Are you guilty of any of these bad eating behaviors?
1. Your meals regularly come out of a carton, a package, or over the deli counter.
2. You almost never eat alone: TV, the Internet, phone, or your favorite magazine is there for nearly every meal.
3. You find it next to impossible to walk away from free food, even if you’re not hungry – including all-you-can-eat buffets, supermarket sample tables, and those “taste me” booths at flea markets.
4. You spend more time feeling guilty about what you ate than the time it took to prepare it.
5. You eat when you’re hungry and continue eating once you are full.
6. You eat when you’re sad, mad, hurt, annoyed, irritated and even when you’re happy.
7. Your happy eating is followed by more guilt.
If you are reading this and thinking, “That’s me,” you may have fallen prey to one or more unhealthy eating styles or lifestyle habits that can get in the way of losing weight.
Sometimes, destructive eating patterns are easy to notice, such as when you turn to food every time you’re facing a problem. But often, the cues are so subtle you don’t even notice what’s happening.
Habits once formed by the brain, require very little cognitive thinking. The brain creates a quick path for the behavior to follow and doesn’t trouble itself to focus on that area anymore. That’s why until you really come face-to-face about your behavior, you don’t even notice that they exist.
So while you might recognize that you overeat when you’re very upset, you might not realize how much you eat or the types of food you choose to eat.
Behavior Patterns That Are Hard To Break
While eating styles are as individual as we are, some researchers believe they can be grouped into just a handful of behavior patterns. Many of these patterns, once discovered are much easier to break.
Some of the behavior patterns that wreak havoc on your weight loss attempts can be found below:
Food Fretting: You’re overly concerned with what you eat, and have a negative relationship with food. You feel guilty about everything that you put in your mouth and spend an hour worrying about what you ate and condemning yourself for eating it.
Mult-Tasking and Snacking: You almost always eat while doing something else — like watching TV, answering email or even cooking. You barely taste your food, because your mind is preoccupied with your tasks. All of these factors can lead to overeating.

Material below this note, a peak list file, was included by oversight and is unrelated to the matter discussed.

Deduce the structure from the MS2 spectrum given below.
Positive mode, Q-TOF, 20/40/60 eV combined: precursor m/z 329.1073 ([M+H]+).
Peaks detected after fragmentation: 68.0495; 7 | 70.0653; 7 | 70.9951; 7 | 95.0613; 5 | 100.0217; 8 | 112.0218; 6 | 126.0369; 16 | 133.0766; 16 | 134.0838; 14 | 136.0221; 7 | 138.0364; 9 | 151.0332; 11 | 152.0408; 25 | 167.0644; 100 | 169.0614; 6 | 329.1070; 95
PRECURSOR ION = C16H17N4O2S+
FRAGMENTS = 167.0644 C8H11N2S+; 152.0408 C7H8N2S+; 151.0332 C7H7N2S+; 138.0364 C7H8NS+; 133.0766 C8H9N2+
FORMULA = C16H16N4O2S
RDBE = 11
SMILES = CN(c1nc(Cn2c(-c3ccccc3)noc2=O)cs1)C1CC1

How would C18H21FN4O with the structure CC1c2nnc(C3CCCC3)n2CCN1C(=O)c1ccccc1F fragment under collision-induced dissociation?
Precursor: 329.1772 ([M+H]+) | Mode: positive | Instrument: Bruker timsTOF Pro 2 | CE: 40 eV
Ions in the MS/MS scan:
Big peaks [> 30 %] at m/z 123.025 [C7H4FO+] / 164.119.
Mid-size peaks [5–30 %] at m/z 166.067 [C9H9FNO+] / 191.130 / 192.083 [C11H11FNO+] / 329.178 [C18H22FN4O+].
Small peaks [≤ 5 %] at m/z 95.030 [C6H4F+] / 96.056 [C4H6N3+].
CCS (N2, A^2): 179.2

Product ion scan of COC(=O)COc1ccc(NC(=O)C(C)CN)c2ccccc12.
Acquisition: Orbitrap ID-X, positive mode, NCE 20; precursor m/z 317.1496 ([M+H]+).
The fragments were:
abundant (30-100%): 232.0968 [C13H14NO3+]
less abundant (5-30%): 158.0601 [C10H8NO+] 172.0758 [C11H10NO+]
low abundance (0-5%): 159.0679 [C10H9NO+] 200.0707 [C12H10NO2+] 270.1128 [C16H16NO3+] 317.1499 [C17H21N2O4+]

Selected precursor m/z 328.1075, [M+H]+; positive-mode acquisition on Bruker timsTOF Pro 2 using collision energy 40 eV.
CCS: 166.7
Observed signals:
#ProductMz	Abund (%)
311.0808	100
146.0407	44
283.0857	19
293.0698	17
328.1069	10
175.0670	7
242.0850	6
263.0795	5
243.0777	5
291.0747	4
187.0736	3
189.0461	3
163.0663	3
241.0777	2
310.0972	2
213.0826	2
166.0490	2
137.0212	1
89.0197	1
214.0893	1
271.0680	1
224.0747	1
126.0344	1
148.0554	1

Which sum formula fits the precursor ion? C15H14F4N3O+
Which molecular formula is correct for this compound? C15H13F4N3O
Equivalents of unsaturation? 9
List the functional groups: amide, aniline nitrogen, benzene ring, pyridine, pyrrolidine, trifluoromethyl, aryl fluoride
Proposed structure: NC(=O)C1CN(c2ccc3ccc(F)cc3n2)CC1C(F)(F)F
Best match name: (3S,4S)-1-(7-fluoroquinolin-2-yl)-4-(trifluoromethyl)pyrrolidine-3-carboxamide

Emotional Distress Eating: You turn to food not only during life’s traumatic moments, but anytime you feel stressed, anxious, or a little upset.
Fast Foodie Fiend: It seems as if you are “hooked”on or addicted to processed and convenience foods, and you gulp them down fast!
Solo Dining: You use food to fill a social void – and the more often you eat alone, the more you eat. Without active conversation, you will usually eat more than you would if eating with someone else. However, some people actually eat less or not at all, which is worse.
Unappetizing Atmosphere: You eat behind the wheel, at your desk, or standing up in front of the refrigerator. This keeps you from concentrating on what you’re eating, and makes it more likely you’ll overeat. You need to make eating a celebratory time, use nice china or plates, use candlelight to add ambience to your dinner hour.
Sensory Disregard: Mealtime is hectic, and you disconnect entirely from the eating experience. This leads to eating without thinking, and that usually means overeating. If your mind is on cleaning the kitchen rather than eating your meal, you just won’t enjoy it. Chances are, you’ll gobble your food, or lose your appetite during the meal, in either case, many times, the real down side is that you return to the kitchen later for high calorie snacks.
It’s times like these, when a fitness journal can help to bring about success. It brings you face-to-face with what you are eating, when you are eating, how much you are eating, and all the feelings in between.
The best way to get positive results from your fitness journal is not only writing down what you ate, but how much you ate, where you were when you ate it, the time of day it was, why you ate it, if you were alone or with someone else, and, most importantly, what else you were doing while you were eating.
After one to two weeks of journaling your food habits, you should begin to see a pattern emerge.
Your Eating Style
Figuring out your eating style is important in helping you to make better choices. Armed with the pattern you have been able to determine by using your fitness journal, you can begin to make changes so that you eat healthier.
Much of the way we eat is just habit and habits can be broken. It just takes willpower and brainpower to put those changes into effect.
Each week, make a meal plan for the upcoming week and purchase all the foods that you will need from your grocer. This will keep you from being forced to eat quick foods, when you already have a meal planned.
Choose foods that you enjoy but try to make better choices in terms of fat, sugar and sodium content. Don’t try to restrict your diet too severely or quickly unless advised by your physician. The object is to adapt to new eating styles that you can live with for the rest of your life.
Resist the temptation to grab a quick bite at a fast food joint. Although those places do offer some nutritionally sound menu items, when you drive through the window, chances are you are getting fried foods that are easy to eat from a bag.
There are many sins, or mistakes that can lead to unhealthy eating habits, but the good news is, all of these habits can be broken and changed for the better. It takes commitment to make changes but the rewards are worth
Start a discussion by leaving a comment: